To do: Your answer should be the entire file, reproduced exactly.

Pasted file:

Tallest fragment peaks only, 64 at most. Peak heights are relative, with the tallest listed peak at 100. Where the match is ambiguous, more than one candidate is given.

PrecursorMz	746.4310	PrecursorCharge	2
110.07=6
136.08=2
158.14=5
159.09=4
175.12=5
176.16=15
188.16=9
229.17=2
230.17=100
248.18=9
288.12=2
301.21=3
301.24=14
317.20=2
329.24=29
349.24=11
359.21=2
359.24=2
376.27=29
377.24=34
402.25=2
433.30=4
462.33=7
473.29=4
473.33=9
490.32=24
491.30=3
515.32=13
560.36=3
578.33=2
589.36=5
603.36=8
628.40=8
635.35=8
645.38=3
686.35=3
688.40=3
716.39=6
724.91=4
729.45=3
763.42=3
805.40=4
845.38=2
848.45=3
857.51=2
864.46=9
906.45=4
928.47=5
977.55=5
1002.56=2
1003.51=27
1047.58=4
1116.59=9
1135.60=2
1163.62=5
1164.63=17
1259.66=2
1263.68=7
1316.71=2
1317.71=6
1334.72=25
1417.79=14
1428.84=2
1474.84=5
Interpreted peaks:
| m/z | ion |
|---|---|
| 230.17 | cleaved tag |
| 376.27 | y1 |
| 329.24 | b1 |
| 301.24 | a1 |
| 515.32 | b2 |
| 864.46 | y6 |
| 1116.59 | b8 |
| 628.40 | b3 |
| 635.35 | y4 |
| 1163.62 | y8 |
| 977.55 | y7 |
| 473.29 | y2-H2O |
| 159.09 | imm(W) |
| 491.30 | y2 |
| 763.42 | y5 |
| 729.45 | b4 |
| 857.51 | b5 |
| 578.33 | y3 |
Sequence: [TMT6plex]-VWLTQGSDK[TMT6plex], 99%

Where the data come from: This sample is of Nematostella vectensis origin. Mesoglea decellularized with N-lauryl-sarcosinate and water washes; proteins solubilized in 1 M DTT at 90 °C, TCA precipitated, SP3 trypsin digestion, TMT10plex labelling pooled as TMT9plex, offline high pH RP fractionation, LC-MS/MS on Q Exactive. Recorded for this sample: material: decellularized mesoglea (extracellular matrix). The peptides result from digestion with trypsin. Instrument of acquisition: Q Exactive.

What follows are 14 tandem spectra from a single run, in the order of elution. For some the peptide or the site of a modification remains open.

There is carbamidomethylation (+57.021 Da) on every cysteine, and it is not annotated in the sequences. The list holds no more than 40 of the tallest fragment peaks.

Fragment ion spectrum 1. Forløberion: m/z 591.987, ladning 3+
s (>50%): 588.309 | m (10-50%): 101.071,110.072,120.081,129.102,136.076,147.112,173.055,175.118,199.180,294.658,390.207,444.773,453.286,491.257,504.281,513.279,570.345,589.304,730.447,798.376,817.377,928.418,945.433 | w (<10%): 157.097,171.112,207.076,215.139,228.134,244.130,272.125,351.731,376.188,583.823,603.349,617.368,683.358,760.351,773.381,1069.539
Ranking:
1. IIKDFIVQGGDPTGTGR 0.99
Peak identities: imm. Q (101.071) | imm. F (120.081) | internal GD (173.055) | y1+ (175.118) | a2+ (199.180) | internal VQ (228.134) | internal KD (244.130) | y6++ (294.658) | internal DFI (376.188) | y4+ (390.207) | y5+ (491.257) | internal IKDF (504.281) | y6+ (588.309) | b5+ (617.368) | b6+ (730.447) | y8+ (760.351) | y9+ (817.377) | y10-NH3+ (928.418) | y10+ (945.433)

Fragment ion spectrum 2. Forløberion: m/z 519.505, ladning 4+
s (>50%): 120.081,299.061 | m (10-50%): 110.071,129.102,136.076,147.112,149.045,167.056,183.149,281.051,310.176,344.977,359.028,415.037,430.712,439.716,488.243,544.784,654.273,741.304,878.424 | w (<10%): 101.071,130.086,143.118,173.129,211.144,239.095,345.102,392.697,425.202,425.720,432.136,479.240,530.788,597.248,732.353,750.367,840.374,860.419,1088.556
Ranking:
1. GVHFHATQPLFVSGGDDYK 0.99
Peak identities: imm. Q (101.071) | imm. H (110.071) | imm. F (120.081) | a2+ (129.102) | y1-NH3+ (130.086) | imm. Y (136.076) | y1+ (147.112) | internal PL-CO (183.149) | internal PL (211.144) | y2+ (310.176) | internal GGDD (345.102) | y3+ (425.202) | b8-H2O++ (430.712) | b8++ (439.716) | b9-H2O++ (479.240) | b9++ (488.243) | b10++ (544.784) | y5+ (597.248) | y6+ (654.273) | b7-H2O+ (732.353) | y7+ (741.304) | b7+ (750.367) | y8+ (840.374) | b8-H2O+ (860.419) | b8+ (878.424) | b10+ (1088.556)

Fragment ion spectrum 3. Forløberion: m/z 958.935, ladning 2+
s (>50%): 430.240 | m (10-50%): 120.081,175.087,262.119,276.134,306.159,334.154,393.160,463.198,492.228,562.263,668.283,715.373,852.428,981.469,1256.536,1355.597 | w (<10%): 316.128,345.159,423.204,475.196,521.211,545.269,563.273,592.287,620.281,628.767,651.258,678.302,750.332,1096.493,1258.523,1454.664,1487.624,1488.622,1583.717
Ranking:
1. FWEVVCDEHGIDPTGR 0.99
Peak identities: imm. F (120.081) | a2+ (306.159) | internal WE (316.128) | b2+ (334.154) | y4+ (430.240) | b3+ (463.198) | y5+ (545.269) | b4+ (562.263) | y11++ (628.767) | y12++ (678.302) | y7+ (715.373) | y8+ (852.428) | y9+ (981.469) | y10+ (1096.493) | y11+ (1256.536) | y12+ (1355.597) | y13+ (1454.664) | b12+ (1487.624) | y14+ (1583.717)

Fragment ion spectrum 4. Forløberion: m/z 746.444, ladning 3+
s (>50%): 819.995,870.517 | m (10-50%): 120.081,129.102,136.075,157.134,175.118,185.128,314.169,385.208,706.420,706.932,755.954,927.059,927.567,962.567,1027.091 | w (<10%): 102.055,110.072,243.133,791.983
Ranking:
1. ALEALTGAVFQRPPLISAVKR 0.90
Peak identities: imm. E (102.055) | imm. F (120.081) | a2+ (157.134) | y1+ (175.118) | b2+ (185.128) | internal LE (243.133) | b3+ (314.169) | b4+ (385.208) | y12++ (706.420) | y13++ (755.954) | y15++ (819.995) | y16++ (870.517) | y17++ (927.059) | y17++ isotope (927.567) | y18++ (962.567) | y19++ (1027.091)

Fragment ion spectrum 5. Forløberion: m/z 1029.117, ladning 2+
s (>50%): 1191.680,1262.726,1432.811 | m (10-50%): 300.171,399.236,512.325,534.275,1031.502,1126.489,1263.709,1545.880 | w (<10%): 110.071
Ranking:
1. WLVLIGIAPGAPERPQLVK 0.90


Tallest fragment peaks only, 64 at most. Peak heights are relative, with the tallest listed peak at 100. Where the match is ambiguous, more than one candidate is given.

PrecursorMz	746.4310	PrecursorCharge	2
110.07=6
136.08=2
158.14=5
159.09=4
175.12=5
176.16=15
188.16=9
229.17=2
230.17=100
248.18=9
288.12=2
301.21=3
301.24=14
317.20=2
329.24=29
349.24=11
359.21=2
359.24=2
376.27=29
377.24=34
402.25=2
433.30=4
462.33=7
473.29=4
473.33=9
490.32=24
491.30=3
515.32=13
560.36=3
578.33=2
589.36=5
603.36=8
628.40=8
635.35=8
645.38=3
686.35=3
688.40=3
716.39=6
724.91=4
729.45=3
763.42=3
805.40=4
845.38=2
848.45=3
857.51=2
864.46=9
906.45=4
928.47=5
977.55=5
1002.56=2
1003.51=27
1047.58=4
1116.59=9
1135.60=2
1163.62=5
1164.63=17
1259.66=2
1263.68=7
1316.71=2
1317.71=6
1334.72=25
1417.79=14
1428.84=2
1474.84=5
Interpreted peaks:
| m/z | ion |
|---|---|
| 230.17 | cleaved tag |
| 376.27 | y1 |
| 329.24 | b1 |
| 301.24 | a1 |
| 515.32 | b2 |
| 864.46 | y6 |
| 1116.59 | b8 |
| 628.40 | b3 |
| 635.35 | y4 |
| 1163.62 | y8 |
| 977.55 | y7 |
| 473.29 | y2-H2O |
| 159.09 | imm(W) |
| 491.30 | y2 |
| 763.42 | y5 |
| 729.45 | b4 |
| 857.51 | b5 |
| 578.33 | y3 |
Sequence: [TMT6plex]-VWLTQGSDK[TMT6plex], 99%

Where the data come from: This sample is of Nematostella vectensis origin. Mesoglea decellularized with N-lauryl-sarcosinate and water washes; proteins solubilized in 1 M DTT at 90 °C, TCA precipitated, SP3 trypsin digestion, TMT10plex labelling pooled as TMT9plex, offline high pH RP fractionation, LC-MS/MS on Q Exactive. Recorded for this sample: material: decellularized mesoglea (extracellular matrix). The peptides result from digestion with trypsin. Instrument of acquisition: Q Exactive.

What follows are 14 tandem spectra from a single run, in the order of elution. For some the peptide or the site of a modification remains open.

There is carbamidomethylation (+57.021 Da) on every cysteine, and it is not annotated in the sequences. The list holds no more than 40 of the tallest fragment peaks.

Fragment ion spectrum 1. Forløberion: m/z 591.987, ladning 3+
s (>50%): 588.309 | m (10-50%): 101.071,110.072,120.081,129.102,136.076,147.112,173.055,175.118,199.180,294.658,390.207,444.773,453.286,491.257,504.281,513.279,570.345,589.304,730.447,798.376,817.377,928.418,945.433 | w (<10%): 157.097,171.112,207.076,215.139,228.134,244.130,272.125,351.731,376.188,583.823,603.349,617.368,683.358,760.351,773.381,1069.539
Ranking:
1. IIKDFIVQGGDPTGTGR 0.99
Peak identities: imm. Q (101.071) | imm. F (120.081) | internal GD (173.055) | y1+ (175.118) | a2+ (199.180) | internal VQ (228.134) | internal KD (244.130) | y6++ (294.658) | internal DFI (376.188) | y4+ (390.207) | y5+ (491.257) | internal IKDF (504.281) | y6+ (588.309) | b5+ (617.368) | b6+ (730.447) | y8+ (760.351) | y9+ (817.377) | y10-NH3+ (928.418) | y10+ (945.433)

Fragment ion spectrum 2. Forløberion: m/z 519.505, ladning 4+
s (>50%): 120.081,299.061 | m (10-50%): 110.071,129.102,136.076,147.112,149.045,167.056,183.149,281.051,310.176,344.977,359.028,415.037,430.712,439.716,488.243,544.784,654.273,741.304,878.424 | w (<10%): 101.071,130.086,143.118,173.129,211.144,239.095,345.102,392.697,425.202,425.720,432.136,479.240,530.788,597.248,732.353,750.367,840.374,860.419,1088.556
Ranking:
1. GVHFHATQPLFVSGGDDYK 0.99
Peak identities: imm. Q (101.071) | imm. H (110.071) | imm. F (120.081) | a2+ (129.102) | y1-NH3+ (130.086) | imm. Y (136.076) | y1+ (147.112) | internal PL-CO (183.149) | internal PL (211.144) | y2+ (310.176) | internal GGDD (345.102) | y3+ (425.202) | b8-H2O++ (430.712) | b8++ (439.716) | b9-H2O++ (479.240) | b9++ (488.243) | b10++ (544.784) | y5+ (597.248) | y6+ (654.273) | b7-H2O+ (732.353) | y7+ (741.304) | b7+ (750.367) | y8+ (840.374) | b8-H2O+ (860.419) | b8+ (878.424) | b10+ (1088.556)

Fragment ion spectrum 3. Forløberion: m/z 958.935, ladning 2+
s (>50%): 430.240 | m (10-50%): 120.081,175.087,262.119,276.134,306.159,334.154,393.160,463.198,492.228,562.263,668.283,715.373,852.428,981.469,1256.536,1355.597 | w (<10%): 316.128,345.159,423.204,475.196,521.211,545.269,563.273,592.287,620.281,628.767,651.258,678.302,750.332,1096.493,1258.523,1454.664,1487.624,1488.622,1583.717
Ranking:
1. FWEVVCDEHGIDPTGR 0.99
Peak identities: imm. F (120.081) | a2+ (306.159) | internal WE (316.128) | b2+ (334.154) | y4+ (430.240) | b3+ (463.198) | y5+ (545.269) | b4+ (562.263) | y11++ (628.767) | y12++ (678.302) | y7+ (715.373) | y8+ (852.428) | y9+ (981.469) | y10+ (1096.493) | y11+ (1256.536) | y12+ (1355.597) | y13+ (1454.664) | b12+ (1487.624) | y14+ (1583.717)

Fragment ion spectrum 4. Forløberion: m/z 746.444, ladning 3+
s (>50%): 819.995,870.517 | m (10-50%): 120.081,129.102,136.075,157.134,175.118,185.128,314.169,385.208,706.420,706.932,755.954,927.059,927.567,962.567,1027.091 | w (<10%): 102.055,110.072,243.133,791.983
Ranking:
1. ALEALTGAVFQRPPLISAVKR 0.90
Peak identities: imm. E (102.055) | imm. F (120.081) | a2+ (157.134) | y1+ (175.118) | b2+ (185.128) | internal LE (243.133) | b3+ (314.169) | b4+ (385.208) | y12++ (706.420) | y13++ (755.954) | y15++ (819.995) | y16++ (870.517) | y17++ (927.059) | y17++ isotope (927.567) | y18++ (962.567) | y19++ (1027.091)

Fragment ion spectrum 5. Forløberion: m/z 1029.117, ladning 2+
s (>50%): 1191.680,1262.726,1432.811 | m (10-50%): 300.171,399.236,512.325,534.275,1031.502,1126.489,1263.709,1545.880 | w (<10%): 110.071
Ranking:
1. WLVLIGIAPGAPERPQLVK 0.90